Marcus Dowling appreciates…ABBA
by Marcus K. Dowling
I believe that new is boring and that history is inspirational. These opinions are not necessarily the views of the Couch Sessions. “Marcus Dowling appreciates…” celebrates the memories that define the future. Enjoy.
The four kids pictured above could easily be, cat sweaters, mullets and awkward beards included, a blogged about, Google unsearchable indie band from 2011. However, that’s Swedish supergroup ABBA in 1975. I love how when foreign customs become Americanized they lose all semblance of the minimal, carefully-planned excellence that initially brought them to the table. In saying that, there’s something that’s terribly right about the appreciated 70s AM radio darlings that’s terribly wrong about much of what has recently come to pass in their wake.
The hipster generation brought a multitude of fresh faced, awkward and smiling professionals to the popular forefront, yet none truly made the leap to superstardom. Acts like Matt and Kim and Sleigh Bells succeeded in being power pop heavyweights with lightweight veneers, the kind of kids you’d cheerfully let into you your home only to have them blow out your speakers and break all your windows with their extravagant noise. In valuing edgy punk over heart-warming soul, so many American indie pop acts continuously shoehorn themselves into careers with minimal chance for mainstream success. In embracing some of the values of the past, the next top independent darlings can preserve themselves in the present and advance into the future.
ABBA were way more than famous disco crossover “Dancing Queen.” Winners of 1974’s multi-national Eurovision musical competition with saccharine pop winner “Waterloo,” the eventually married quartet of Agneta, Bjorn, Benny and Anni-Frid’s sounds were considered anachronistic even by 1974’s standards. By the time the group his #1 with “Dancing Queen” in 1976, the sound was nearing grating. By the time “Lay All Your Love On Me” signaled the end of the marriages within the group and the band’s international pop dominance, they represented an acquiesced to and universally dominant notion of international excellence.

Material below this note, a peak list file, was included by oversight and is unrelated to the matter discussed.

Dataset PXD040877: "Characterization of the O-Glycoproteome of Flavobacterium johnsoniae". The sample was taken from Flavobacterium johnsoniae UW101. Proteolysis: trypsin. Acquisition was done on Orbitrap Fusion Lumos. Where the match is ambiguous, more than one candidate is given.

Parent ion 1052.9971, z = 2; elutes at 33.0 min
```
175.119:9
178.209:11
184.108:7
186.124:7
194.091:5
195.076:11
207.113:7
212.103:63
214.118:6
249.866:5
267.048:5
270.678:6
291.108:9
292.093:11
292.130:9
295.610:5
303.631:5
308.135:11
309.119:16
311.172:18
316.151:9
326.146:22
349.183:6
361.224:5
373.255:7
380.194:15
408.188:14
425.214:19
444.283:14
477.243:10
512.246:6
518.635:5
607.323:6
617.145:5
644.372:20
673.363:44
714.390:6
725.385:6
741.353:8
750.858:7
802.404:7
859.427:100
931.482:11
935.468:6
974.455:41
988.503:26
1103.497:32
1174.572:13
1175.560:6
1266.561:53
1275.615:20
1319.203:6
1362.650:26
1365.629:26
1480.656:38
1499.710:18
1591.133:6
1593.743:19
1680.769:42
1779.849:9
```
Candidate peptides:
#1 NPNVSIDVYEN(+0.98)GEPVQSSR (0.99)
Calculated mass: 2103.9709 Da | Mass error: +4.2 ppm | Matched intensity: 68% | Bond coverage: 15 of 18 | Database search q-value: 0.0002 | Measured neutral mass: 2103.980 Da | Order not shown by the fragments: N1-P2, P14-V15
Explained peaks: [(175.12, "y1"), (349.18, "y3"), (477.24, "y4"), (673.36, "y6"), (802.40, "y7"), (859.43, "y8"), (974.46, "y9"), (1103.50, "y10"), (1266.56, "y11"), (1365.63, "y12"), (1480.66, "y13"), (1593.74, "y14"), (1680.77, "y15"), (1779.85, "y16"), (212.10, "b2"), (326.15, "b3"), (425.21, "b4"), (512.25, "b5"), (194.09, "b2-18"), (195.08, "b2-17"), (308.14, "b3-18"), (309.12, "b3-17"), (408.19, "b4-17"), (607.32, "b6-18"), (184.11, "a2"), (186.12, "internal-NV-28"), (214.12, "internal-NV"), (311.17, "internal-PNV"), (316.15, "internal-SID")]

It must be foremost stated that commercially dominant pop is inherently disposable. However, this does not mean that it’s terrible. Quite the opposite. In order to create music that can strike the emotional core of a plethora of different people at the exact same time, there’s something in the production of song and in writing of lyric that has to be note-perfect in every way. In creating songs with effervescent piano trills, heavy handed abuse of minor chord instrumental progressions, and layered vocals that are the sonic equivalent of romantic satin sheets on a lover’s mattress, they aimed at the typical emotional core and struck all the right nerves along the way.
Whatever happened to bands playing music that didn’t need to be remixed by beta males in suburban bedrooms to be commercially viable? Whatever happened to artists without the initial influence of major label wrangling creating music that didn’t apologize in grabbing the average person by the jugular and not letting go? Whatever happened to multiple part harmonies that are easily replicated in the live realm? It’s okay to wear your grandmother’s clothes and curry the favor of rich people in broad shouldered suits. In appreciating non-ironic, simple, non-progressive music featuring painstaking levels of construction, indie pop can cross over, and poor kids with big dreams can excel. The “Dancing Queen” creators should still rule the roost of inspiration.